Modern History Simplified: Turns and twists in the politics of Partition in 1940s – Mountbatten plan (June 1947)

Mountbatten plan (June 1947)
  • Attlee’s Statement of February 20, 1947: A deadline of June 30, 1948 was fixed for transfer of power even if the Indian politicians had not agreed by that time on the constitution. That is, the British would relinquish power either to some form of central government or in some areas to the existing provincial governments if the constituent assembly was not fully representative, i.e., if the Muslim majority provinces did not join.
  • Also, Mountbatten would replace Wavell as the viceroy, who was informally given more powers to decide things. Hence Mountbatten proved more firm and quick in taking decisions than his predecessors.
  • The communal riots and the unworkability of the Congress- League coalition compelled the Congress to accept the idea of partition. Hence, the provision of transfer of power to more than one centre was acceptable to Congress because it meant that the existing assembly could go ahead and frame a constitution for the areas represented by it, and it offered a way out of the existing deadlock.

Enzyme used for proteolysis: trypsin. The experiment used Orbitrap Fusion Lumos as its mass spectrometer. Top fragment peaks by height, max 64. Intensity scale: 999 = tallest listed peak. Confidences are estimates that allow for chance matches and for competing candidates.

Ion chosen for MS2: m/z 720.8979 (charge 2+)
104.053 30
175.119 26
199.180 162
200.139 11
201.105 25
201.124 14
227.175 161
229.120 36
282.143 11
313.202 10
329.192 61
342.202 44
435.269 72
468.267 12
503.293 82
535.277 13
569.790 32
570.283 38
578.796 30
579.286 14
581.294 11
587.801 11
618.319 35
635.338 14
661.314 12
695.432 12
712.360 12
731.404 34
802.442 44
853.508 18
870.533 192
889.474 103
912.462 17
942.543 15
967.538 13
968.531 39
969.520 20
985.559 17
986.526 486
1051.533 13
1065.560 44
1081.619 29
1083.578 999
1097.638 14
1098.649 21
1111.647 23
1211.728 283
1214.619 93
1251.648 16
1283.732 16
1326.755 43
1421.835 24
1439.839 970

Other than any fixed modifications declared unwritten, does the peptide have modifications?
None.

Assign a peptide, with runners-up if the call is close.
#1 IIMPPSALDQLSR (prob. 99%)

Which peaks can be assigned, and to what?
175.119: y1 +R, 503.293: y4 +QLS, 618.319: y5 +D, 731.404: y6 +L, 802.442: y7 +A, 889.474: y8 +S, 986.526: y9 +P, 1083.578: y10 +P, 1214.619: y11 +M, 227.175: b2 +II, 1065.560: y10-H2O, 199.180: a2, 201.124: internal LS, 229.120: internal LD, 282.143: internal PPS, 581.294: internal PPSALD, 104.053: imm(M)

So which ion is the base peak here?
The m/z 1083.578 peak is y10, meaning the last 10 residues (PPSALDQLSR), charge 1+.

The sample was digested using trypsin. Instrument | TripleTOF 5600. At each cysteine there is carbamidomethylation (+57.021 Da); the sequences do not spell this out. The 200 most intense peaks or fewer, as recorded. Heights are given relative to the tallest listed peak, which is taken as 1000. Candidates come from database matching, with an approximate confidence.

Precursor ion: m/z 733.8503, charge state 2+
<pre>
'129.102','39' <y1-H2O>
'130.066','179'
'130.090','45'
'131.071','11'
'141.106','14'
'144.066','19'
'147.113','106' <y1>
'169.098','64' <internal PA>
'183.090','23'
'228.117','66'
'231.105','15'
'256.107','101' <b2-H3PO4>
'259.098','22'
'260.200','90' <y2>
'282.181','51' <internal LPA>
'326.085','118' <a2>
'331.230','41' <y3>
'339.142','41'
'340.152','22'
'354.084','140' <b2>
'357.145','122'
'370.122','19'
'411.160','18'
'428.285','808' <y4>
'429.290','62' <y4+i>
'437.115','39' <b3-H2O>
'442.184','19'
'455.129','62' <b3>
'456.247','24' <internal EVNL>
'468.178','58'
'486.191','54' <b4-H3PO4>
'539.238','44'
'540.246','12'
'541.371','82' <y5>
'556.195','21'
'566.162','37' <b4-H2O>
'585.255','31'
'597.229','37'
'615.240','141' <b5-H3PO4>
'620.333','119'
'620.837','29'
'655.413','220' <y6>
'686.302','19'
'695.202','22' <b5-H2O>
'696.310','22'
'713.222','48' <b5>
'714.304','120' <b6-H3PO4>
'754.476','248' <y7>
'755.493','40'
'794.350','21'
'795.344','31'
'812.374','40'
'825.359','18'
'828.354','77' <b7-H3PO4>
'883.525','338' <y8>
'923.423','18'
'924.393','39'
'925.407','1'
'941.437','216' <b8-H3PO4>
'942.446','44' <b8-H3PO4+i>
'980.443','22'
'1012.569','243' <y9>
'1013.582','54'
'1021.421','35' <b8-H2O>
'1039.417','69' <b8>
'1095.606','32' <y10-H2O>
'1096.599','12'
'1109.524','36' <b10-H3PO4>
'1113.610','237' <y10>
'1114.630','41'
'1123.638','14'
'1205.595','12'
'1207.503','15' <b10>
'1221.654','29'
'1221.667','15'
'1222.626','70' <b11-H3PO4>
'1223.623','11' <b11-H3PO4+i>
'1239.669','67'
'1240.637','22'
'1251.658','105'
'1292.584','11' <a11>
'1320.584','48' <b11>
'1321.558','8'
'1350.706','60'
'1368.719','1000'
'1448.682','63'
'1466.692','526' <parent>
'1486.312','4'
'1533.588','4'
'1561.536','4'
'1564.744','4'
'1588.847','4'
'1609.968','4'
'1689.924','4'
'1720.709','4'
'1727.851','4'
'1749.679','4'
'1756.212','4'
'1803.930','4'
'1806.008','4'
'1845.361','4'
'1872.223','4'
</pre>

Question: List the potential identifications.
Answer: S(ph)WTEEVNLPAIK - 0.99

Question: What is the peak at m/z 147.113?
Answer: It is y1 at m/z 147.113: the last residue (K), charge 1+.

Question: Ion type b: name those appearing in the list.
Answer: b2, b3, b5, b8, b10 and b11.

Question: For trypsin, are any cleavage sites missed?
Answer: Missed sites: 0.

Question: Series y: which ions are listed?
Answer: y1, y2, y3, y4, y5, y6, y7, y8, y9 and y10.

Main Proposals of the Mountbatten Plan 
  1. Punjab and Bengal Legislative Assemblies would meet in two groups, Hindus and Muslims, to vote for partition. If a simple majority of either group voted for partition, then these provinces would be partitioned. In case of partition, two dominions and two constituent assemblies would be created.
  2. Sindh would take its own decision.
  3. Referendums in NWFP and Sylhet district of Bengal would decide the fate of these areas.
  4. Since the Congress had conceded a unified India, all their other points would be met, namely:
    1. Independence for princely states ruled out—they would join either India or Pakistan.
    2. independence for Bengal ruled out.
    3. accession of Hyderabad to Pakistan ruled out
  5. A boundary commission to be set up if partition was to be effected.
  6. Freedom to be declared on August 15, 1947.
Mountbatten’s formula was to divide India but retain maximum unity.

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